Monday, July 14, 2014

The Custom of the Country

The Custom of the Country, by Edith Wharton

I don't think this is the most famous of Wharton's novels, but a review quotation on the cover says "Edith Wharton's finest achievement," and that may be true.  This is a wonderful novel.

Undine Spragg, social climber and daughter of suddenly-wealthy parents, is set on getting her own way.  She wants to move in the best circles, and to do that she has dragged her parents to New York City.  There, she waits for her chance to break into the enchanted circles of the Gilded Age.  Soon she meets and charms a young man belonging to the old New York aristocracy, but exclusivity turns out to be less fun than she thought it would be; the aristocracy are not wealthy enough for Undine.  Surely there is more out there for her.

I really had kind of a hard time with this novel.  It's a beautifully-written, excellent novel, but Undine is constantly, blindly, willfully extravagant, and it was painful to read about.  She simply believes with all her heart that she deserves to get everything she wants as soon as she wants it; and what she wants costs millions.  She also wants some contradictory things--to move in the highest, most exclusive society, and to act just like the more showy and vulgar nouveau riche who can afford more.  Undine tramples on a lot of people on her way up.  I often had to make myself pick up the book, but by the end I could barely put it down.  Some samples of Undine's character:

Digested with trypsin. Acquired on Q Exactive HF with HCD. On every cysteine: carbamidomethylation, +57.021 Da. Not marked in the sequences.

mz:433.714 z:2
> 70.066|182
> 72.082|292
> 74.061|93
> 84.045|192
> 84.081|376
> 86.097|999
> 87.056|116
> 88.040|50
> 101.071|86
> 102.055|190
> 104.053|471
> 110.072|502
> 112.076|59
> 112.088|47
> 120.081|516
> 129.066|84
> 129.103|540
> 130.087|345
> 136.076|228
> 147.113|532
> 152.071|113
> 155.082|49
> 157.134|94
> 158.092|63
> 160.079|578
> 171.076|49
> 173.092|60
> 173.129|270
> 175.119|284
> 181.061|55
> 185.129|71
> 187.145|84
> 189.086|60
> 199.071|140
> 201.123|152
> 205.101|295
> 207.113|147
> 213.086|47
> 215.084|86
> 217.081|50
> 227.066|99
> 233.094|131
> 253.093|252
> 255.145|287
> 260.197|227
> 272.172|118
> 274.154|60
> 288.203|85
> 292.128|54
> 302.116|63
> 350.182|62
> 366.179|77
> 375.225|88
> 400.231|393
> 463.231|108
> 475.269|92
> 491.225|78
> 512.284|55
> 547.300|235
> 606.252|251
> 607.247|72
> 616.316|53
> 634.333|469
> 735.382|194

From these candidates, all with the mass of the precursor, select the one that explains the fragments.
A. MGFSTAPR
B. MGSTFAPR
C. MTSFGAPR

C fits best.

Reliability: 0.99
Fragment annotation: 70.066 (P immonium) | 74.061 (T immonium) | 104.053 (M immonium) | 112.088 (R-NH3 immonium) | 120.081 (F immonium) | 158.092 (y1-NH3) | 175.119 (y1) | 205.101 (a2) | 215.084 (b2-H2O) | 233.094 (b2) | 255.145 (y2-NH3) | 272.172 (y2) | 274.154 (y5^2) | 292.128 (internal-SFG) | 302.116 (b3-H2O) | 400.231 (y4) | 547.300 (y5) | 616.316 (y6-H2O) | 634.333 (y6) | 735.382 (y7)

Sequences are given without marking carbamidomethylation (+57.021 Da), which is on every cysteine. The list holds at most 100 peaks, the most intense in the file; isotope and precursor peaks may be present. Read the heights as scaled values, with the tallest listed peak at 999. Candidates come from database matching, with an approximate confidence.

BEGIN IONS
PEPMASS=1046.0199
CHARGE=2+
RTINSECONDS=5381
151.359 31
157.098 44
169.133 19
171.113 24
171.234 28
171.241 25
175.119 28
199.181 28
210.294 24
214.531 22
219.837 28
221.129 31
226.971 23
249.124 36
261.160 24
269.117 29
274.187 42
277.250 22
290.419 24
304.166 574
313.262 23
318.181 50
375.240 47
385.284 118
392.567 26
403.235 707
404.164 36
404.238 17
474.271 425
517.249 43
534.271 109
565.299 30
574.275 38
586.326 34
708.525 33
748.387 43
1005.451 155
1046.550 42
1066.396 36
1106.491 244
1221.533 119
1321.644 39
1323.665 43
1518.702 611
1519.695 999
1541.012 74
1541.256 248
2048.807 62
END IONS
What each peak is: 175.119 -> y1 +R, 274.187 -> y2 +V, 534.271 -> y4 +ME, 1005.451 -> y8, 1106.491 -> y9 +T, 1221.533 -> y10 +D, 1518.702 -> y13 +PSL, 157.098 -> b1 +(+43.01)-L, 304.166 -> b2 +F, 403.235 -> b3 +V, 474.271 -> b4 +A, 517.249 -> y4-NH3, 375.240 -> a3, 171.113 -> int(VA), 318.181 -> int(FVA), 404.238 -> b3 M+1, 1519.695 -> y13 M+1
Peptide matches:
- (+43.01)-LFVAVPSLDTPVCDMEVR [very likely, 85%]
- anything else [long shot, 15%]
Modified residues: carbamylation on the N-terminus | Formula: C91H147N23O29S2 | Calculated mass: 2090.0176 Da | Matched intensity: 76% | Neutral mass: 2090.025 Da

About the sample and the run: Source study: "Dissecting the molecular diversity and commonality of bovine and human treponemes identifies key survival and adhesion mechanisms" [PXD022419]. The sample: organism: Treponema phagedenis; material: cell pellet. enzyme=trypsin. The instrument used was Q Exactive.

Her eyes grew absent-minded, as they always did when he alluded to business. THAT was man's province; and what did men go "down town" for but to bring back the spoils to their women?

...he now knew that a disregard for money may imply not the willingness to get on without it but merely a blind confidence that it will somehow be provided. If Undine, like the lilies of the field, took no care, it was not because her wants were as few but because she assumed that care would be taken for her by those whose privilege it was to enable her to unite floral insouciance with Sheban elegance.
 

If only everyone would do as she wished she would never be unreasonable. 
A great American novel of the Gilded Age.  Read it!

For this week's readathon, we are supposed to pick music to go with our reading.  I actually finished this novel yesterday, before the readathon started, but an old 80s song, Everything She Wants, started playing in my head before I was halfway through the book.  It is, after all, the story of a man married to a modern Undine.  Here you go, and be sure to enjoy the hairdos:


3 comments:

Amateur Reader (Tom) said...

It has the best character name of any Wharton novel. Perhaps of any American novel. No, Queequeg is better.

Jean said...

Undine Spragg is a pretty fabulous name. It fits her perfectly.

Jenny @ Reading the End said...

Undine Spragg, good heavens. A person could hardly grow up into a nice woman with a name like that. :p